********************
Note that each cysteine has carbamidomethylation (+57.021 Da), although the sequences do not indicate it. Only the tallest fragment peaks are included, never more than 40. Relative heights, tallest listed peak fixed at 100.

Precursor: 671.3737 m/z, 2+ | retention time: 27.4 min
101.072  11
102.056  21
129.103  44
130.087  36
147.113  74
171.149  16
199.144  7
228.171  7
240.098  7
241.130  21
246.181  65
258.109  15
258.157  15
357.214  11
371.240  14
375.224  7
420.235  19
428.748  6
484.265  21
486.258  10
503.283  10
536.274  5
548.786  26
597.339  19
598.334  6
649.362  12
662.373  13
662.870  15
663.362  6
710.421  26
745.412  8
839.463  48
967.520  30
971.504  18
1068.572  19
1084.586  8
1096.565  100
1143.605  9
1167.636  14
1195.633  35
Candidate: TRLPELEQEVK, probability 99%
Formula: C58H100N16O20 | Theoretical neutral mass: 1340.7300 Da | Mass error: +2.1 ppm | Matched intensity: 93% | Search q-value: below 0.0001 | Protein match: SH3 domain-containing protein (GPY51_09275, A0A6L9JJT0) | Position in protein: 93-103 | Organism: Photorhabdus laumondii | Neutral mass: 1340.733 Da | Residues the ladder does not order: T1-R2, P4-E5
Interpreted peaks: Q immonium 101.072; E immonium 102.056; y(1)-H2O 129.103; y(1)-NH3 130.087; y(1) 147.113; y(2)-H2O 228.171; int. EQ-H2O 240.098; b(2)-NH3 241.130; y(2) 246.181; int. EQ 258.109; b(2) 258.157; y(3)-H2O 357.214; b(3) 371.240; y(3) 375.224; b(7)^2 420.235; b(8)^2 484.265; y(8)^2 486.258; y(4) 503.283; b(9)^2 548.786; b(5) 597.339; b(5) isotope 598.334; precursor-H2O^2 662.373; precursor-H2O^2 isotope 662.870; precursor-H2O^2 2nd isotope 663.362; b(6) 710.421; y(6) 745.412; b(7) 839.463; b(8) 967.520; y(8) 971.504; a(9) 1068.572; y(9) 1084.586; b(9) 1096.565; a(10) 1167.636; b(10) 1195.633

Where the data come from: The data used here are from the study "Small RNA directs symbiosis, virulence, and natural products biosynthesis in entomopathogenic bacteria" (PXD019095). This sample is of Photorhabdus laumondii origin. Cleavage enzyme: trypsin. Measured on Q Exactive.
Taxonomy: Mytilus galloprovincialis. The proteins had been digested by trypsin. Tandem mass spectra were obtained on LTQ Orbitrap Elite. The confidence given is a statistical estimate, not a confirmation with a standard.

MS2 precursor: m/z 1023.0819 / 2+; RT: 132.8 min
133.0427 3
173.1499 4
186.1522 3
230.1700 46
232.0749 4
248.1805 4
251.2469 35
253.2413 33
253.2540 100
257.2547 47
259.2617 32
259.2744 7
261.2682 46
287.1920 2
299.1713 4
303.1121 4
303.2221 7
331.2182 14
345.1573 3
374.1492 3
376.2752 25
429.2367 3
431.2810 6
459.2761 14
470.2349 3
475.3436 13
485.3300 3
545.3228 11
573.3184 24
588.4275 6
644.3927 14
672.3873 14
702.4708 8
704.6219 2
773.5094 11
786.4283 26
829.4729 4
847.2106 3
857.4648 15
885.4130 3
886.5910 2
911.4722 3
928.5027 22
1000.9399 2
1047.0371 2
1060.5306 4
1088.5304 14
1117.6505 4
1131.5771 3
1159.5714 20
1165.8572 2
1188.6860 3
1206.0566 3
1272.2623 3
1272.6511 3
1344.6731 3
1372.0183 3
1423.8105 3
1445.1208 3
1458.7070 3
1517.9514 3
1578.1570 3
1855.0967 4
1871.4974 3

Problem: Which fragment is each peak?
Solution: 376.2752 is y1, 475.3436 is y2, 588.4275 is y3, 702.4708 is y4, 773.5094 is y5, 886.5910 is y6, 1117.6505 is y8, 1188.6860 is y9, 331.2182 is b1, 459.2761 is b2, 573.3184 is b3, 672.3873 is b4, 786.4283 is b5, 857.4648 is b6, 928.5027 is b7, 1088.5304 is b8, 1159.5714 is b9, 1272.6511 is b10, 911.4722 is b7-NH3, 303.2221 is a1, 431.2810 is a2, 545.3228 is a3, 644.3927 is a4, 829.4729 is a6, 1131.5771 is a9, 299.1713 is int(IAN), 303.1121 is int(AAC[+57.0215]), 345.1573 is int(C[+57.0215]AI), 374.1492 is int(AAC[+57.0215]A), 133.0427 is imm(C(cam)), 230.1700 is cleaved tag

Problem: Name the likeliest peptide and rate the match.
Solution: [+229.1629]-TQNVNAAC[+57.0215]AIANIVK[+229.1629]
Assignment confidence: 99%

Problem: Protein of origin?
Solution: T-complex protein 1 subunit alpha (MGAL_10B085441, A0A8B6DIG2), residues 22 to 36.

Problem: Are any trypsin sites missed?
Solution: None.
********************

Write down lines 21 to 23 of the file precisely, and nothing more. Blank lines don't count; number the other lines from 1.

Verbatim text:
484.265  21
486.258  10
503.283  10